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Rethinking Disaster Relocation Plans in the Gulf Coast



Fresh guidance on managing environmental risks and relocation efforts along the US Gulf Coast is being given by top hazard mitigation experts less than one month after Winter Storm Finn triggered tornado warnings throughout the entire region.


Community-Driven Relocation: Recommendations for the US Gulf Coast Region and Beyond hits readers up front with an ominous reminder that the number of climate-related disasters doing damage to our southern shores has doubled every year since 2018.


Those calamities are part of what prompted the National Academies of Sciences, Engineering, and Medicine to sponsor every bit of the work that went into getting this 467-page case study compendium published and pushed out to planners across the country.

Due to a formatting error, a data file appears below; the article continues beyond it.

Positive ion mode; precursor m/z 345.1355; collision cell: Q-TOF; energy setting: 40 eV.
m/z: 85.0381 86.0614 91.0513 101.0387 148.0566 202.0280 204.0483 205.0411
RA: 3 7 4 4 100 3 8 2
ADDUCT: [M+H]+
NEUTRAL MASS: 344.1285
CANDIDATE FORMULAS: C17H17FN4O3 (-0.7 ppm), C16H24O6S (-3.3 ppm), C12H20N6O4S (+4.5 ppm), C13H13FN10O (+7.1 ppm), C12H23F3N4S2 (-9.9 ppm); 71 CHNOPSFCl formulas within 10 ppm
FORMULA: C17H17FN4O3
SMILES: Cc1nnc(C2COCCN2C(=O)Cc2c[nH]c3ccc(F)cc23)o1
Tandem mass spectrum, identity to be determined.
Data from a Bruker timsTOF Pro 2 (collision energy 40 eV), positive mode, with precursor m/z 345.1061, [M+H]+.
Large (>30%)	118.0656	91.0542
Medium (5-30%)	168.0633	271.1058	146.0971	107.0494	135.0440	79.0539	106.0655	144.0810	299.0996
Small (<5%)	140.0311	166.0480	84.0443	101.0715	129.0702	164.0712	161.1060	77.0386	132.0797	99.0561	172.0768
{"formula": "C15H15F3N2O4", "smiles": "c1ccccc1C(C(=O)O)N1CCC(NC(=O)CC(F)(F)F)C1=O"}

Topics touched upon therein are almost all related to managed retreat—a concept covered extensively for federal agencies by Dr. Gavin Smith in Open Space Management Guide: Building Community Capacity to Program FEMA-Funded Housing Buyout Land.


That concept is meant to address the complex logistics and far-reaching consequences of uprooting communities situated in hazard-prone areas long before their residents are forced to flee from imminent disasters.


The necessity of having plans for restitution on the books before those disasters strike is stressed in each of the thirteen principal recommendations offered to readers in the eleventh and final chapter of this new release.


Local officials are likely to consider adopting those recommendations given that governments in other countries are already synthesizing similar preventative strategies suggested by investigators connected to the Coastal Resilience Center.



Gulf Coast Community-Driven Relocation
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